Speleothem isotope records for climate model evaluation
Nikita Kaushal1 and Laia Comas-Bru2
Second SISAL meeting, Stockholm, Sweden, 20-22 September 2017
PAGES’ SISAL (Speleothem Isotope Synthesis and Analysis) working group is creating a systematic global synthesis of speleothem isotopic records (Comas Bru et al. 2017a). Beyond the creation of the database, SISAL also aims to understand and showcase how speleothem data can be used in paleoclimate modeling studies. Data synthesis combined with suitable modeling targets can help reduce uncertainty and improve interpretations in both. Such data-model comparisons can also help refine our quantitative understanding of past climate events and enhance credibility of model projections (Schmidt 2010). At the time of this workshop, we had 208 of ~577 speleothem-based climate records in the database with more records being added every week (see Fig. 1 in Comas Bru et al. 2017b for a global map with identified records). The first version of the SISAL database will be released in early 2018.
Seventeen SISAL members (including eight early-career researchers and six researchers from the PMIP modeling community) met to discuss isotope-enabled model evaluations using the database and how the SISAL database should be made available to end-users such as the paleoclimate modeling community. The meeting took place at the Navarino Environmental Observatory in Stockholm, Sweden, and was organized by a group of SISAL members from different universities. On Day 1, participants presented research on prospects for speleothem-model evaluations targeting specific climate questions, periods and regions. Presentations were also given by stakeholders such as IsoNet (Isotopes for Tropical Ecosystem Studies) and the proxy data synthesis working group of PalMod (www.palmod.de). This was followed by a discussion on the best-practice methods to quantify uncertainties on the age and isotope measurements in SISAL and the most convenient way for modelers to understand and incorporate these uncertainties when using the database. There were subsequent discussion sessions on proof-of-concept exercises using SISAL and existing isotope-enabled simulations. These discussions were formalized through breakout sessions, where tasks were delegated to SISAL members. Throughout the day, we identified gaps in data coverage for key time periods in specific regions.
Day 2 kicked-off designing the contents of the SISAL presentation for the PMIP4 meeting the following week to showcase the major features of the interim SISAL database (Fig. 1). This was followed by a discussion on how to address key questions related to the climate interpretation of speleothem isotopic data using paleoclimate model outputs. Lastly, there were hands-on sessions centered on advancing the first publications emerging from the SISAL database. Sections of the paper describing the database were jointly written by SISAL members in multiple breakout sessions and further papers focusing on specific climate questions were outlined. These outlines will be shared with the wider SISAL community to give it the opportunity to participate in the projects. Day 2 also saw a short presentation on the PAGES working group DAPS (Paleoclimate Reanalyses, Data Assimilation and Proxy System Modelling) to identify possible synergies to emerge from a SISAL-DAPS collaboration. We decided to organize short meetings with both groups at widely attended, large geoscience conferences in 2018 to promote further discussions. Day 3 brought the workshop to a close with a recap discussion on our next steps towards SISAL’s third meeting in October 2018 and developing a timeline for the working group’s future activities.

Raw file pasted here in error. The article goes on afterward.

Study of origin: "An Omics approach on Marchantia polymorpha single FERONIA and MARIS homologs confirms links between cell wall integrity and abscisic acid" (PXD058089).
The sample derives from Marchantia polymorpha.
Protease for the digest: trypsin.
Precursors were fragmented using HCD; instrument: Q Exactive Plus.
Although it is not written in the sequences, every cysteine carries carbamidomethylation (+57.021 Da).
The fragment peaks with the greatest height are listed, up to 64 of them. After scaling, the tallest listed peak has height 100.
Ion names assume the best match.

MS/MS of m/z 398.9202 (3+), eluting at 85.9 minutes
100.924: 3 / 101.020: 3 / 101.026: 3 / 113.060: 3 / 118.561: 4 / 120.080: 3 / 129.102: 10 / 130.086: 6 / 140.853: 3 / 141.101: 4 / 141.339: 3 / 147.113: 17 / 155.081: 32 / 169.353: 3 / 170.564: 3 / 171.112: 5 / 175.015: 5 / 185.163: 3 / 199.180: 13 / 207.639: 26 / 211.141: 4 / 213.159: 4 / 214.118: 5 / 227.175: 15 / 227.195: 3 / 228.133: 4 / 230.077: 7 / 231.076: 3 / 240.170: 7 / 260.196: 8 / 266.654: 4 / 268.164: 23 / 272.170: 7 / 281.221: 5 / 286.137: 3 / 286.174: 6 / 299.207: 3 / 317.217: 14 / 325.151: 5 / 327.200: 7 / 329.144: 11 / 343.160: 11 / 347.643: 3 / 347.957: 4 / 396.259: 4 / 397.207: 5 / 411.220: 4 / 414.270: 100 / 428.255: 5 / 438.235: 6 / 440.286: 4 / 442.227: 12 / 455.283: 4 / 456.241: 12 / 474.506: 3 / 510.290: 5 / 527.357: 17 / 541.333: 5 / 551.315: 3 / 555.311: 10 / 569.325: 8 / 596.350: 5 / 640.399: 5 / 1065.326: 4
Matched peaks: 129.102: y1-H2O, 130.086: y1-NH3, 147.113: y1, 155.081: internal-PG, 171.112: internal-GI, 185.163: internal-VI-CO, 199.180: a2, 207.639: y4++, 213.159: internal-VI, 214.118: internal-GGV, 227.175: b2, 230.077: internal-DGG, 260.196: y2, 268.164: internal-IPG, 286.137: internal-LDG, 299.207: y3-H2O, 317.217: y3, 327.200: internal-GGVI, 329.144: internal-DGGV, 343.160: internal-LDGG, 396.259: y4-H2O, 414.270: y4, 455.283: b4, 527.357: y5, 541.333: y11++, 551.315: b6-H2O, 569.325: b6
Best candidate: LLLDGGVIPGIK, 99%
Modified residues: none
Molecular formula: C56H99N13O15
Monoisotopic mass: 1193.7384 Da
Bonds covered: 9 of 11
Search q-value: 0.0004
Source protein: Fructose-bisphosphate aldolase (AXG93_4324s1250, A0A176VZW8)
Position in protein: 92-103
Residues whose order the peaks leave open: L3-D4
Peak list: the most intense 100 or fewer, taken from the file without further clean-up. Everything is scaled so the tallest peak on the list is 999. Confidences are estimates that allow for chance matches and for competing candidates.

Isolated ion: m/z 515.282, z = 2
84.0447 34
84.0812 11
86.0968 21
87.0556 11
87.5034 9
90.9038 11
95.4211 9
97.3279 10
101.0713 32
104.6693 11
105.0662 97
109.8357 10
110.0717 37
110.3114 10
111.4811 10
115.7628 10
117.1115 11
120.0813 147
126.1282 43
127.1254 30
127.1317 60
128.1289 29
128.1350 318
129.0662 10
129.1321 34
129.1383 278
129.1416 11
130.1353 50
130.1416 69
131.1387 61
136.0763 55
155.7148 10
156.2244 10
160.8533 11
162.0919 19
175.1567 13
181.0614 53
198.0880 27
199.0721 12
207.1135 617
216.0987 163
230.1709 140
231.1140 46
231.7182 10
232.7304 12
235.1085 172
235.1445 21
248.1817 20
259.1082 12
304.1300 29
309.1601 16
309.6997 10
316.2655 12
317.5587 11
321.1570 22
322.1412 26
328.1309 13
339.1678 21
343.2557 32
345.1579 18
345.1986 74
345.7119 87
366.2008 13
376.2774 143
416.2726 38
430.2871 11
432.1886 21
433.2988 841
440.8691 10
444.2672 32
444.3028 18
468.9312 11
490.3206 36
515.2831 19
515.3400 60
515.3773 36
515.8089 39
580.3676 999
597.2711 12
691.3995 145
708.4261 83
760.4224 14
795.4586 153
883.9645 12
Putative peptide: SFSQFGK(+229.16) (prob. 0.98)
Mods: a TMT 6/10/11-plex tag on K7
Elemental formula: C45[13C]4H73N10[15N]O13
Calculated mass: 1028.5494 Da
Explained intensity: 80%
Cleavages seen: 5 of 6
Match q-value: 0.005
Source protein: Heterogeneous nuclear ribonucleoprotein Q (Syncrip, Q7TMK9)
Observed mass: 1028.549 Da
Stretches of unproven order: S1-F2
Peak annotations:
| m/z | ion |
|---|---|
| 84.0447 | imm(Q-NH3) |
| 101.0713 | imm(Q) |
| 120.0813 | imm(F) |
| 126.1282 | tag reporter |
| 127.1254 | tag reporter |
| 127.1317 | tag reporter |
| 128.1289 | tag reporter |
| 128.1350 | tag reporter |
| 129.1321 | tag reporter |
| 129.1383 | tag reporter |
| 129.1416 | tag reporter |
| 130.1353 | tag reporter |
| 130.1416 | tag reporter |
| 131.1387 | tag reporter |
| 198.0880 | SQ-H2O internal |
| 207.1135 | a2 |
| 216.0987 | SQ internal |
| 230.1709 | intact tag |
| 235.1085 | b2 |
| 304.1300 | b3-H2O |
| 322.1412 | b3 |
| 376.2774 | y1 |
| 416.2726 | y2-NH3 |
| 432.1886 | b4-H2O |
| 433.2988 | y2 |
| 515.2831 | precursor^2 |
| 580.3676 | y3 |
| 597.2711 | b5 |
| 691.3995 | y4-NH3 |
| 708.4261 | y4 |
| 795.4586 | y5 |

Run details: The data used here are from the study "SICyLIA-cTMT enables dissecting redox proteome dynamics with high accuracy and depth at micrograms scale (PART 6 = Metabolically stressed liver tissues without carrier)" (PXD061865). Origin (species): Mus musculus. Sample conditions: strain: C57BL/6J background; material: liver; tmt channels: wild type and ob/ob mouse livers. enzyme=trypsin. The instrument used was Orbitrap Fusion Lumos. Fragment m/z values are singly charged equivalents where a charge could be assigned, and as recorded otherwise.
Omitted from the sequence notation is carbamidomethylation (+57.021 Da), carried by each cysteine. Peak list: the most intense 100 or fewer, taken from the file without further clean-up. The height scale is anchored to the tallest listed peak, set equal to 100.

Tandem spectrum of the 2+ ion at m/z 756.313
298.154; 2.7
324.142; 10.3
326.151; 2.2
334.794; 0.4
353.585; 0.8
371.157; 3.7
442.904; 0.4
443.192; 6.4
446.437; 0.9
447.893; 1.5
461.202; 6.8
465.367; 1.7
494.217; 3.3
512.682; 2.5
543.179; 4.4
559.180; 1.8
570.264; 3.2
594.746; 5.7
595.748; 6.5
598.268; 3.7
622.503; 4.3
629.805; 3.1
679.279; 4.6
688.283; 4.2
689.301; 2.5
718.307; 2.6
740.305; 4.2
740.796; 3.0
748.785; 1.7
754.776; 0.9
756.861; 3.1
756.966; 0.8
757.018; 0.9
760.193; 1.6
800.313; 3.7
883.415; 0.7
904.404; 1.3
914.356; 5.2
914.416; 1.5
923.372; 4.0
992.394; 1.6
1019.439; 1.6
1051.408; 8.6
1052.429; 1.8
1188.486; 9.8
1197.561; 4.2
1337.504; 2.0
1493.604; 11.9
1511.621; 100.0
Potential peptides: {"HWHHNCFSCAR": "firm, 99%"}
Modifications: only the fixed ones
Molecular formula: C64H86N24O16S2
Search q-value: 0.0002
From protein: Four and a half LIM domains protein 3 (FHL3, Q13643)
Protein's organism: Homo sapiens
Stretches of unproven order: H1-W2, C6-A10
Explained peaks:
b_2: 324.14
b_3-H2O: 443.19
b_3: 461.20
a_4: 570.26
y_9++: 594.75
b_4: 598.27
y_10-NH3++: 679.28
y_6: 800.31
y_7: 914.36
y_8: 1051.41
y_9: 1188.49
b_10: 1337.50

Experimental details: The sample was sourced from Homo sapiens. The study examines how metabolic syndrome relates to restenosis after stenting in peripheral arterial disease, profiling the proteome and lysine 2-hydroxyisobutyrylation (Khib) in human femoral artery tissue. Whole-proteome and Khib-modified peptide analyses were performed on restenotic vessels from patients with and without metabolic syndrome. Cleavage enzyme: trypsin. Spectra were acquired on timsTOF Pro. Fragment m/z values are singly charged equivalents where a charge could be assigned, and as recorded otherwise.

SISAL encourages ideas for big data analyses that can be achieved with this new dataset. For more information about SISAL or how to get involved, go to pastglobalchanges.org/sisal
We thank PAGES, the University of Reading, University College Dublin, Navarino Environmental Observatory in Stockholm University, Savillex and John Cantle for their financial support.
1Department of Earth Sciences, University of Oxford, UK
2School of Earth Sciences, University College Dublin, Ireland
Nikita Kaushal: firstname.lastname@example.org